"The only blog we have to fear is blog itself."

Monday, May 29, 2006

My annual Memorial Day post 

The American Military CemetaryI went on a trip to France and England in May of 2002, and one of the places I visited was Normandy, the site of the D-Day invasion during World War II. Upon my return, I put my photos online.

Pointe-du-HocFeel free to click on the links below to see and read a little bit about some of these locations.If you ever get an opportunity to visit Normandy, I highly recommend it. Very well worth it, even if you only have two days there (as I did).

And, by the way, my photo site is hosted on free server space, so I apologize in advance for popups.

Thursday, May 25, 2006


group 415 group 415
01305 60510 17079 04606 50100
93000 08203 90130 94069 01207
81080 17028 07906 90220 73038
01401 70150 15073 00402 00680
12013 12510 00540 04091 01401
30150 86022 09608 10660 02082
05507 00020 00000 02208 30290
08022 01200 40710 13065 02709
40190 29014 02200 80020 11083
07300 30260 19000 00700 00000
86 86

That is all.

Technology Changing Us 

I had read a while ago that the thumb has become or is becoming the most used digit among young people, over the index finger, largely due to mobile phone usage. We shape the technology, then the technology shapes us.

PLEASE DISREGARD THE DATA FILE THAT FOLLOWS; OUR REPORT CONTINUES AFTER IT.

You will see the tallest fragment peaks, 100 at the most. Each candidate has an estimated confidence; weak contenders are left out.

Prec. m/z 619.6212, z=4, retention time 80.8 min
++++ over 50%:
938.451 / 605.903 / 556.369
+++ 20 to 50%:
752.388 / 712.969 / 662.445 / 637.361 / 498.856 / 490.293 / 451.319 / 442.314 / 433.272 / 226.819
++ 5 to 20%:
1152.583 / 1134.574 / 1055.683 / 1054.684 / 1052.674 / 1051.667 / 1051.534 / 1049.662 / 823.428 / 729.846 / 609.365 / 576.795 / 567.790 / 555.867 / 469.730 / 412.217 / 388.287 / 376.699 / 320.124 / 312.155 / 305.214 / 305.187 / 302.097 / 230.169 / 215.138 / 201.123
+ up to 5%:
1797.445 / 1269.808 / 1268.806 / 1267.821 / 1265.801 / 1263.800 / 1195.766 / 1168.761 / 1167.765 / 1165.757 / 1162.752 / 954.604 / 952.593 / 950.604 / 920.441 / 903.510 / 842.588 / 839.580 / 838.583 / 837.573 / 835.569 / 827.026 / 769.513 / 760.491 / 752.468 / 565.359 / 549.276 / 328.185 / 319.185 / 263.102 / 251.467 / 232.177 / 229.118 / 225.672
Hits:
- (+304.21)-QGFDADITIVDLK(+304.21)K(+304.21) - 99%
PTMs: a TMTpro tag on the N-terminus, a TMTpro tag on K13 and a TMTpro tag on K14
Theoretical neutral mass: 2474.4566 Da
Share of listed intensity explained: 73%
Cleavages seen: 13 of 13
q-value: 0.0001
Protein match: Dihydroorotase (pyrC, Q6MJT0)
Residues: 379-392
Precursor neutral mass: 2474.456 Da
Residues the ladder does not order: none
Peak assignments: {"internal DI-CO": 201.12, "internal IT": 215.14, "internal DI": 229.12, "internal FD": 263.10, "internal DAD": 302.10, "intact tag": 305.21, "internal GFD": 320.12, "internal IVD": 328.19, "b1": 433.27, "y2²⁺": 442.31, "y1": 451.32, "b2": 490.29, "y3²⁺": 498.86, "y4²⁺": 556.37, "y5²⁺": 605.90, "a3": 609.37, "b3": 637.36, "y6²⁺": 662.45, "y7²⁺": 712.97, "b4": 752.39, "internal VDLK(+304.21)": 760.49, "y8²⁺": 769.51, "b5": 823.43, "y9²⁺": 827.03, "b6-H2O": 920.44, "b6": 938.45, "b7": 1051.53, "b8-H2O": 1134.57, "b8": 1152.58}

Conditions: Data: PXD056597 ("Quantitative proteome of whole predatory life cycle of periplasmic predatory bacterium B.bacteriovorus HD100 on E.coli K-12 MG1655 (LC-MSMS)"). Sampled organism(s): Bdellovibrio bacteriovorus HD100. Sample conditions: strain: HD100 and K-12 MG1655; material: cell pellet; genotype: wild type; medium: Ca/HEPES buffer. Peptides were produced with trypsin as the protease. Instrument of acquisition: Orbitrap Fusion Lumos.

Well, as Leonard Nimoy said on The Simpsons, "The cosmic ballet... goes on":

Soldiers bond with battlefield robots:
U.S. soldiers in Iraq are giving nicknames and forming emotional bonds with bomb-defusing robots they have come to regard as teammates, according to the founder of the company that invented the machines.

IRobot Chief Executive Colin Angle said one group of soldiers even named its robot "Scooby Doo" and grieved when it was blown up after completing 35 successful missions defusing improvised explosive devices.

"Please fix Scooby Doo because he saved my life," a soldier told repair technicians, according to Angle's account at last week’s Future in Review technology conference.
Doctor, did you warm up with 'Grand Theft Auto'?
Surgeons who warmed up by playing video games like "Super Monkey Ball" for 20 minutes immediately prior to performing surgical drills were faster and made fewer errors than those who did not, said Dr. James "Butch" Rosser, lead investigator on the study, slated for release Wednesday.

The research involved 303 surgeons participating in a medical training course that included video games and was focused on laparoscopic surgical procedures--which use a tiny video camera and long, slender instruments inserted through small incisions. The study was conducted by Beth Israel Medical Center in New York in conjunction with the National Institute on Media and the Family....

The results supported findings from a small study conducted by Rosser in 2003, which showed that doctors who grew up playing video games tended to be more efficient and less error-prone in laparoscopic-training drills. That earlier study suggested that playing video games sharpened eye-hand coordination, reaction time and visual skills.
Just wake me when we're 20% android, okay?